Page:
I would recommend not knitting them in the order that is show in the image but chopping and changing throughout the project. This way colour themes will appear and disappear throughout the knitting. As it is marled you will then avoid getting clumps of a dominating colour and end up with a more even project.

Colours I have used around my stash from left to right:

Hedgehog Fibres Kidsilk Lace – Iris, Fyberspates Vivacious 4ply – Heavenly, Garnsurr Søkke Merino – Annsam, Krilla, Hedgehog Fibres Twist Sock – Plump,  Garnsurr Søkke Merino – Jarbær, Hey Mama Wolf – Sockyarn #04 Minis – Madder, Garnsurr Søkke Merino – Ortle / Mihifar.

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I feel this one doesn’t need a colour break down, even though I enjoy making them. It’s green, oh green! If you haven’t guessed it’s my favourite colour. So my stash is full of it. We all have a favourite colour so naturally our stash is going to be full of it. Why not embrace that and indulge in your colour love. I’ve fallen in love with this combination, it’s like a mossy forest floor, I am so tempted to knit it myself.

With this combination you will end up with a very subtle fabric. Each colour melding into one another. Some say it is safe to go with the same colour, I say it’s well informed. With these combination I would probably make sure I was always holding a solid with a speckled, that way the solid gets enlivened by the changing colours of the speckle. But here there is a good combination of light and dark and it shows you the real variety you can get in a colour.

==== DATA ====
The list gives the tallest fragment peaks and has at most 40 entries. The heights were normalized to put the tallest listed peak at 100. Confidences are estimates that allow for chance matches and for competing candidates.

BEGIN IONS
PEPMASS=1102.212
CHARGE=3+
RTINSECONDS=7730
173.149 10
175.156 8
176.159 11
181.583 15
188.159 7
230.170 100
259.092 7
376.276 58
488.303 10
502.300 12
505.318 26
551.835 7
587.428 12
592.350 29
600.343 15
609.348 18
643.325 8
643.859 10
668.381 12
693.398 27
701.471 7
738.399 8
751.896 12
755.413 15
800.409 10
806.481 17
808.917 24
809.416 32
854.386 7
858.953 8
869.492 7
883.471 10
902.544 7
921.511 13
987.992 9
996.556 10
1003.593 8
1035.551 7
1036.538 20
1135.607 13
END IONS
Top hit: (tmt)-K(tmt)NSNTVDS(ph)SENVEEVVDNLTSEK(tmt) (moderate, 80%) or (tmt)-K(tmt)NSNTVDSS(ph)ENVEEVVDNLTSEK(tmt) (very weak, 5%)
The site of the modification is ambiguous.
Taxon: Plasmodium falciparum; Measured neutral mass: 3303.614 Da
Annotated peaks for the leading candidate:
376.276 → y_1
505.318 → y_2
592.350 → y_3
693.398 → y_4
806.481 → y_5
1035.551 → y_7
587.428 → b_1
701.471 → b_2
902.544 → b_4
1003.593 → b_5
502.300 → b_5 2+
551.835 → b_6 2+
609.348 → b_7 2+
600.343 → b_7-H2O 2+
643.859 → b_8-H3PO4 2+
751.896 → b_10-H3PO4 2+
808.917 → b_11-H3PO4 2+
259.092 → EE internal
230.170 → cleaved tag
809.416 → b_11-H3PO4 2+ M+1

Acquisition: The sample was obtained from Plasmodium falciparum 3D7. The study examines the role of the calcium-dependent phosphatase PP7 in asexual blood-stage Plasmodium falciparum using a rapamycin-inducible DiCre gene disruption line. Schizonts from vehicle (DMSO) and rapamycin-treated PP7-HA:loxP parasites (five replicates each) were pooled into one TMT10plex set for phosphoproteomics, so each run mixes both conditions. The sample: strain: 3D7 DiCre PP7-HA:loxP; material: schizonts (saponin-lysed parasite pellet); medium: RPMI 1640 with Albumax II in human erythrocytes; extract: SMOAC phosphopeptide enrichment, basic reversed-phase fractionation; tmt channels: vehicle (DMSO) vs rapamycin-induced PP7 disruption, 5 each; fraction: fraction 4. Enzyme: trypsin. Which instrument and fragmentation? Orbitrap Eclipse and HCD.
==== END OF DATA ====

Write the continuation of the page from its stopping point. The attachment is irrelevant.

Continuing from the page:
Colours I have used around my stash from left to right:

Hedgehog Fibres Kidsilk Lace – Parklife, Garnsurr Søkke Merino – Preinas, Hedgehog Fibres Twist Sock – Cereal, Garnsurr Søkke Merino – Løpp, Kettle Yarn Co Beyul – Shrub, Garnsurr Søkke Merino – Gryteflaks #11, Hedgehog Fibres Twist Sock – Parklife, Kettle Yarn Co Beyul – Jade

 

Using one colour to unite a random stash

Not all of our stash is coordinated and if you are desperate to use of every last scrap of those random ends of yarn then this method might be good for you.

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Choosing a colour that you think might tie a project together like this Coopknits Socks Yeah – Azurite in this one.  This way no matter how random your other pieces might be, there will always be one constant. Here I have pink, yellow, grey, green, purple! They may look random like this, but knit up the blue will catch the eye, bringing harmony to the project. With this selection you can further reinforce the theme by sticking to the same colour for collars and cuffs.

I’ve tried to illustrate this idea with the blue throughout, giving the marl a base colour which then brings unity to the other colours. It also means you can indulge in your favourite colour and let that be the colour that shines through the project.

I hope that you find some of these ideas of approaching a marled project useful. From building a collection of yarns from scratch, from curating your stash into colour themes or even uniting a random stash. Marled projects are a great way to use up leftovers but also great to let you branch out into other colours you might not necessarily use. These projects are about having fun, so get stuck in and throw everything you have got at it.